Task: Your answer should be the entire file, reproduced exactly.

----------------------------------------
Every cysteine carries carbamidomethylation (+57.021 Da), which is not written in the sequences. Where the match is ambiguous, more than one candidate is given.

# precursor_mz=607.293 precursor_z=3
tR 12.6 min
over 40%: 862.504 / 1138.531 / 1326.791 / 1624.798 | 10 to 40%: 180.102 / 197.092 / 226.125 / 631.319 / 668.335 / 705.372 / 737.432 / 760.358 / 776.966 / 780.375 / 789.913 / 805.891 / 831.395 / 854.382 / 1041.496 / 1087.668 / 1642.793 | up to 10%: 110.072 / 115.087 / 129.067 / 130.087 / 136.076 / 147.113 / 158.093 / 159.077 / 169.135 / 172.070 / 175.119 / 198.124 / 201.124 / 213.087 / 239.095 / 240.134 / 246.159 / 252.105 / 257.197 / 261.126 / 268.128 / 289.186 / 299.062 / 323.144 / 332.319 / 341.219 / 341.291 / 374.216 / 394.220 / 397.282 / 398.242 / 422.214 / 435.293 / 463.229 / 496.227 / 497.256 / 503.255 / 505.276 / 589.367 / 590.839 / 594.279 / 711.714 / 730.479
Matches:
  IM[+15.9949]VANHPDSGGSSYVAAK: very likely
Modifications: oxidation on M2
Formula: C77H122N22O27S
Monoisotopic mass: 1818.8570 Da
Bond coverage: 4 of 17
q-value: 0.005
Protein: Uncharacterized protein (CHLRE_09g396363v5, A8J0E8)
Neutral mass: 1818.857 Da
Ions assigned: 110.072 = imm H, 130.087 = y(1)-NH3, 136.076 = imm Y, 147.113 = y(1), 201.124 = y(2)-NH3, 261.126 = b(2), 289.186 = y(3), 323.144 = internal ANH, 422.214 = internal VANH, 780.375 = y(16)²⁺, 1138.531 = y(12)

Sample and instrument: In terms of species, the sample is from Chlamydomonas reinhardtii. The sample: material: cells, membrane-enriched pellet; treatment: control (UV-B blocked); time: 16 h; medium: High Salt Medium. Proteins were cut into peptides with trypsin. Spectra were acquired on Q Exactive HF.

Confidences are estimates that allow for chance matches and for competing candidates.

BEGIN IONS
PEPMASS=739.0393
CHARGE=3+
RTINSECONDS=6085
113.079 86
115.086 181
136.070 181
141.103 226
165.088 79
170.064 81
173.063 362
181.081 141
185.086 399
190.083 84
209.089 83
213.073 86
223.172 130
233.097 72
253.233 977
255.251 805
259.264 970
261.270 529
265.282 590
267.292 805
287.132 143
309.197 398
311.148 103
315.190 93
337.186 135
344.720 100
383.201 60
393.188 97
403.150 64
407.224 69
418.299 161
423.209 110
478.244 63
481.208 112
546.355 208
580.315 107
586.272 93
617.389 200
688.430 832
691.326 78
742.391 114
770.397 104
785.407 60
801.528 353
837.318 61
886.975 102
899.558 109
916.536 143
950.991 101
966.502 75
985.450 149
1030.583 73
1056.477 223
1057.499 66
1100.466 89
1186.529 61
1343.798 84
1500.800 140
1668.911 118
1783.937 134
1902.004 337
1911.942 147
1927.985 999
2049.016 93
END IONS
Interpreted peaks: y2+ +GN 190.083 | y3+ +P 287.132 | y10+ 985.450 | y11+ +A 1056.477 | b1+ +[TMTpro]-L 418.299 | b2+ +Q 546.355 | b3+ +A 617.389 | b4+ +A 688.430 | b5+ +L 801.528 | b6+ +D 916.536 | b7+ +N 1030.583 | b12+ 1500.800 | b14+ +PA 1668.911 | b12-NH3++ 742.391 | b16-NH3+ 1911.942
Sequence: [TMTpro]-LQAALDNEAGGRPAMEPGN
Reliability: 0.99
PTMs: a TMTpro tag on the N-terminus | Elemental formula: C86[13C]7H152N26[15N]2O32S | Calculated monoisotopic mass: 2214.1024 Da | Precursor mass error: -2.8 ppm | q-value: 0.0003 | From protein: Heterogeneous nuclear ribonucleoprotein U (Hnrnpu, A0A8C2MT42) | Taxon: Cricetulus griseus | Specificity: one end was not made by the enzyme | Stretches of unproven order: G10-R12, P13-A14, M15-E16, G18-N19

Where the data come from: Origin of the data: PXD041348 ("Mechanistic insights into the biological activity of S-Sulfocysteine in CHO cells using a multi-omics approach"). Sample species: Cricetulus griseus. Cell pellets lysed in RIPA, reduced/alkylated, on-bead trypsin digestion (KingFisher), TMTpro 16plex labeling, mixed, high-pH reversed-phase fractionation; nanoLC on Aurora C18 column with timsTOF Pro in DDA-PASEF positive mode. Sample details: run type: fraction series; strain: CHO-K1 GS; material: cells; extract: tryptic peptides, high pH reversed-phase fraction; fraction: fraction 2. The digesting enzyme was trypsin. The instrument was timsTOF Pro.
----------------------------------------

Every cysteine carries carbamidomethylation (+57.021 Da), which is not written in the sequences. Where the match is ambiguous, more than one candidate is given.

# precursor_mz=607.293 precursor_z=3
tR 12.6 min
over 40%: 862.504 / 1138.531 / 1326.791 / 1624.798 | 10 to 40%: 180.102 / 197.092 / 226.125 / 631.319 / 668.335 / 705.372 / 737.432 / 760.358 / 776.966 / 780.375 / 789.913 / 805.891 / 831.395 / 854.382 / 1041.496 / 1087.668 / 1642.793 | up to 10%: 110.072 / 115.087 / 129.067 / 130.087 / 136.076 / 147.113 / 158.093 / 159.077 / 169.135 / 172.070 / 175.119 / 198.124 / 201.124 / 213.087 / 239.095 / 240.134 / 246.159 / 252.105 / 257.197 / 261.126 / 268.128 / 289.186 / 299.062 / 323.144 / 332.319 / 341.219 / 341.291 / 374.216 / 394.220 / 397.282 / 398.242 / 422.214 / 435.293 / 463.229 / 496.227 / 497.256 / 503.255 / 505.276 / 589.367 / 590.839 / 594.279 / 711.714 / 730.479
Matches:
  IM[+15.9949]VANHPDSGGSSYVAAK: very likely
Modifications: oxidation on M2
Formula: C77H122N22O27S
Monoisotopic mass: 1818.8570 Da
Bond coverage: 4 of 17
q-value: 0.005
Protein: Uncharacterized protein (CHLRE_09g396363v5, A8J0E8)
Neutral mass: 1818.857 Da
Ions assigned: 110.072 = imm H, 130.087 = y(1)-NH3, 136.076 = imm Y, 147.113 = y(1), 201.124 = y(2)-NH3, 261.126 = b(2), 289.186 = y(3), 323.144 = internal ANH, 422.214 = internal VANH, 780.375 = y(16)²⁺, 1138.531 = y(12)

Sample and instrument: In terms of species, the sample is from Chlamydomonas reinhardtii. The sample: material: cells, membrane-enriched pellet; treatment: control (UV-B blocked); time: 16 h; medium: High Salt Medium. Proteins were cut into peptides with trypsin. Spectra were acquired on Q Exactive HF.

Confidences are estimates that allow for chance matches and for competing candidates.

BEGIN IONS
PEPMASS=739.0393
CHARGE=3+
RTINSECONDS=6085
113.079 86
115.086 181
136.070 181
141.103 226
165.088 79
170.064 81
173.063 362
181.081 141
185.086 399
190.083 84
209.089 83
213.073 86
223.172 130
233.097 72
253.233 977
255.251 805
259.264 970
261.270 529
265.282 590
267.292 805
287.132 143
309.197 398
311.148 103
315.190 93
337.186 135
344.720 100
383.201 60
393.188 97
403.150 64
407.224 69
418.299 161
423.209 110
478.244 63
481.208 112
546.355 208
580.315 107
586.272 93
617.389 200
688.430 832
691.326 78
742.391 114
770.397 104
785.407 60
801.528 353
837.318 61
886.975 102
899.558 109
916.536 143
950.991 101
966.502 75
985.450 149
1030.583 73
1056.477 223
1057.499 66
1100.466 89
1186.529 61
1343.798 84
1500.800 140
1668.911 118
1783.937 134
1902.004 337
1911.942 147
1927.985 999
2049.016 93
END IONS
Interpreted peaks: y2+ +GN 190.083 | y3+ +P 287.132 | y10+ 985.450 | y11+ +A 1056.477 | b1+ +[TMTpro]-L 418.299 | b2+ +Q 546.355 | b3+ +A 617.389 | b4+ +A 688.430 | b5+ +L 801.528 | b6+ +D 916.536 | b7+ +N 1030.583 | b12+ 1500.800 | b14+ +PA 1668.911 | b12-NH3++ 742.391 | b16-NH3+ 1911.942
Sequence: [TMTpro]-LQAALDNEAGGRPAMEPGN
Reliability: 0.99
PTMs: a TMTpro tag on the N-terminus | Elemental formula: C86[13C]7H152N26[15N]2O32S | Calculated monoisotopic mass: 2214.1024 Da | Precursor mass error: -2.8 ppm | q-value: 0.0003 | From protein: Heterogeneous nuclear ribonucleoprotein U (Hnrnpu, A0A8C2MT42) | Taxon: Cricetulus griseus | Specificity: one end was not made by the enzyme | Stretches of unproven order: G10-R12, P13-A14, M15-E16, G18-N19

Where the data come from: Origin of the data: PXD041348 ("Mechanistic insights into the biological activity of S-Sulfocysteine in CHO cells using a multi-omics approach"). Sample species: Cricetulus griseus. Cell pellets lysed in RIPA, reduced/alkylated, on-bead trypsin digestion (KingFisher), TMTpro 16plex labeling, mixed, high-pH reversed-phase fractionation; nanoLC on Aurora C18 column with timsTOF Pro in DDA-PASEF positive mode. Sample details: run type: fraction series; strain: CHO-K1 GS; material: cells; extract: tryptic peptides, high pH reversed-phase fraction; fraction: fraction 2. The digesting enzyme was trypsin. The instrument was timsTOF Pro.